My age is showing, I’m certain, when I say that a significant amount of my time is spent at the kitchen table (a new one, thanks to the pandemic) reading the newspaper (a sure sign of an old timer, it seems), or looking out into the garden. I will readily admit that my reading time has diminished as I tire of the same virus related stories day after day, but there’s always something of interest peering out into the garden in late spring.
Always, there are birds, and usually there are squirrels, and no matter that my wife detests the long tailed rodents, she must admire their daredevil acrobatics as they leap between branches, from tree to tree. And, when the simpler route would be to scamper down the rock paths.
Yesterday, the neighbor’s ducks stopped by for a visit, their initial discovery of our rear garden and koi pond. We are dog people, though it’s been years since our dogs have gone, so I enlisted the assistance of our neighbor in guiding his feathered friends back to their pen. They’re welcome anytime, I can’t see what they could harm, and now that they know there’s a vast new world on the far side of the hedge, I’m sure they’ll be back.
The garden is in the transition from spring into summer, and following a mild winter and early spring the hydrangeas are putting on a show. While blue flowered mopheads (Hydrangea macrophylla) are most popular outside this garden, I favor Oakleafs (Hydrangea quercifolia, below) above all others, and again these are splendid.
A few less than common favorites are flowering, though these hardly make the show of the large flowered hydrangeas. Over several years, and several tries, I’ve discovered the ideal placement for Indian pinks (Spigelia marilandica, below), I think. Growth and flowering are robust, and while others didn’t fail, they slowly faded in a part day’s sun. No matter that the Indian pinks are not showy from a distance. In addition to sitting at the kitchen table, I spend most of my off work hours outdoors, plucking weeds a little at a time while I roam the garden. If the neighbors can’t enjoy these, I will.
Unfortunately, the most vigorous of three clumps of Peltoboykinia watanabei (no common name because it’s not common) perished this winter, not from the cold, but I believe it was inadvertently stomped to death while I removed a nearby, fading Alaskan cedar. I tried to avoid it, but it was dormant, and while wrestling to drop the tall cedar at a precise angle so as not to destroy everything in its path, I’m afraid my favored little peltoboykinia was crushed. I watched for it while two others emerged, but no luck, and one of the two remaining that was not doing well has been transplanted into the vicinity of the one that was lost.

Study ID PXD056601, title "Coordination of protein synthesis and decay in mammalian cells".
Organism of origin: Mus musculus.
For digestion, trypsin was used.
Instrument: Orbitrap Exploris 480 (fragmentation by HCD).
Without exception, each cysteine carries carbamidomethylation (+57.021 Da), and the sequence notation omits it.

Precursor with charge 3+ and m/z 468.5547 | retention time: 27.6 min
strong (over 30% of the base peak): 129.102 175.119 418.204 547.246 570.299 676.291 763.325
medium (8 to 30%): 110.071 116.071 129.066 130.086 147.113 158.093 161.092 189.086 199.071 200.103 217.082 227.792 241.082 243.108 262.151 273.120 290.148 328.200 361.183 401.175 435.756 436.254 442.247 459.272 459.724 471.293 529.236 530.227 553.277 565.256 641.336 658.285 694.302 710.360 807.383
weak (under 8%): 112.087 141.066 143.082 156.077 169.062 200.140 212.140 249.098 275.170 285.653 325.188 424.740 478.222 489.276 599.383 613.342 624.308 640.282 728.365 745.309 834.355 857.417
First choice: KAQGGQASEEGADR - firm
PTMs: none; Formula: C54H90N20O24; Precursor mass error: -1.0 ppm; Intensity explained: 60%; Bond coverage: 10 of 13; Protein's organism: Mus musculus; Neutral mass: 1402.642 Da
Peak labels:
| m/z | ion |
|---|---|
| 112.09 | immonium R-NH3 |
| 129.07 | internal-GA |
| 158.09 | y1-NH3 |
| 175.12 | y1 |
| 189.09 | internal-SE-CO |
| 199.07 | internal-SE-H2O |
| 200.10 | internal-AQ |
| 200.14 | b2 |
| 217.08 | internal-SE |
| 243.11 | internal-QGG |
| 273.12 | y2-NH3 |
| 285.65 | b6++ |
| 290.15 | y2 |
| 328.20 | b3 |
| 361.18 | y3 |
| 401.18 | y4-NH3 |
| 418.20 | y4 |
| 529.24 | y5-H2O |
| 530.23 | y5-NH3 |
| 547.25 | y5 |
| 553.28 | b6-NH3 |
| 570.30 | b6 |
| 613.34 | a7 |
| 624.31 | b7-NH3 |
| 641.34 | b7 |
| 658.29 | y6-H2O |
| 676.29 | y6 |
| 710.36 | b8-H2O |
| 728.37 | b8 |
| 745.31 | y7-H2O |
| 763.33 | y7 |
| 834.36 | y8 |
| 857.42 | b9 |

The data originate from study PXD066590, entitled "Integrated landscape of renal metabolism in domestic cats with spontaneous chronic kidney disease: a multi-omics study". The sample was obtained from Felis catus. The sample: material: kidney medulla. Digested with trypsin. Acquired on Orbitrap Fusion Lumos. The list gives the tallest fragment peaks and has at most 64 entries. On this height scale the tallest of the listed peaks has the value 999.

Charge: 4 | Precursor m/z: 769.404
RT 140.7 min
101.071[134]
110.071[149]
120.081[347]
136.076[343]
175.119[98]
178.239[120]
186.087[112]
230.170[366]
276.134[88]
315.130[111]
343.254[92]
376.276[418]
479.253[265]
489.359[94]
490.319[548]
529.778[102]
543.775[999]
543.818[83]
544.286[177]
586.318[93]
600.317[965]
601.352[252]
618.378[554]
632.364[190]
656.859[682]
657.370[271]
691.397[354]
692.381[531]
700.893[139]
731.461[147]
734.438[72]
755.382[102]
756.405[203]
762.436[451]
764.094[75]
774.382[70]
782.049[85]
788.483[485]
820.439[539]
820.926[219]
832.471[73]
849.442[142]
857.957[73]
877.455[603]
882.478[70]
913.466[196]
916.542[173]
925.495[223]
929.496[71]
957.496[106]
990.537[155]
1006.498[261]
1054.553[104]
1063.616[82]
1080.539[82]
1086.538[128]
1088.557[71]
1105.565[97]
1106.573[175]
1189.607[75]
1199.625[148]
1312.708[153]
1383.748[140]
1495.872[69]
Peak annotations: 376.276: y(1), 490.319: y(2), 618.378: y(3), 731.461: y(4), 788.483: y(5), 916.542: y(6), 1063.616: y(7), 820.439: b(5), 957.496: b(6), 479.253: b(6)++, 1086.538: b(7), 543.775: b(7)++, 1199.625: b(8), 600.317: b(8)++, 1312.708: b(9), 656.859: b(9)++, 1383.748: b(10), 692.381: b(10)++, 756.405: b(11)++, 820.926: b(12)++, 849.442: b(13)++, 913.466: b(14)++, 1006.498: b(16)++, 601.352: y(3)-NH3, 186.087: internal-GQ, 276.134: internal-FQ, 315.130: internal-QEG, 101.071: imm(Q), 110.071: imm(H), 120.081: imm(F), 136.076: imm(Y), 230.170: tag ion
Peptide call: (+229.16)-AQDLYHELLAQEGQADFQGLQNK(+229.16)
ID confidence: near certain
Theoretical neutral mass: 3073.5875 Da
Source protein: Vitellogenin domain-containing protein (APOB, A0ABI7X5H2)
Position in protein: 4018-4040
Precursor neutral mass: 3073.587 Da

A bit further down the path is a nearly white leafed ‘Spider’s Web’ fatsia with green veining. This is its third spring, and the first winter was spent in a leaf filled cage to protect this marginally cold hardy evergreen. This winter, with temperatures no lower than twelve degrees (Fahrenheit), and only several under twenty, I held off on the leaves and baskets, but was ready to jump in if a cold night was forecast. It wasn’t.
The fatsias’ new growth emerged precisely to coincide with two nights in mid May that dropped below freezing. I expected the worst, but nothing happened, no damage. And while I expect that the mostly white leaves will fade to green with tracings of white, in prior years the leaves were much greener. The fatsias are a bit beyond my view from the kitchen window, just beyond the bend in the stone path, but they’re part of the reason to get up from the table to get outdoors.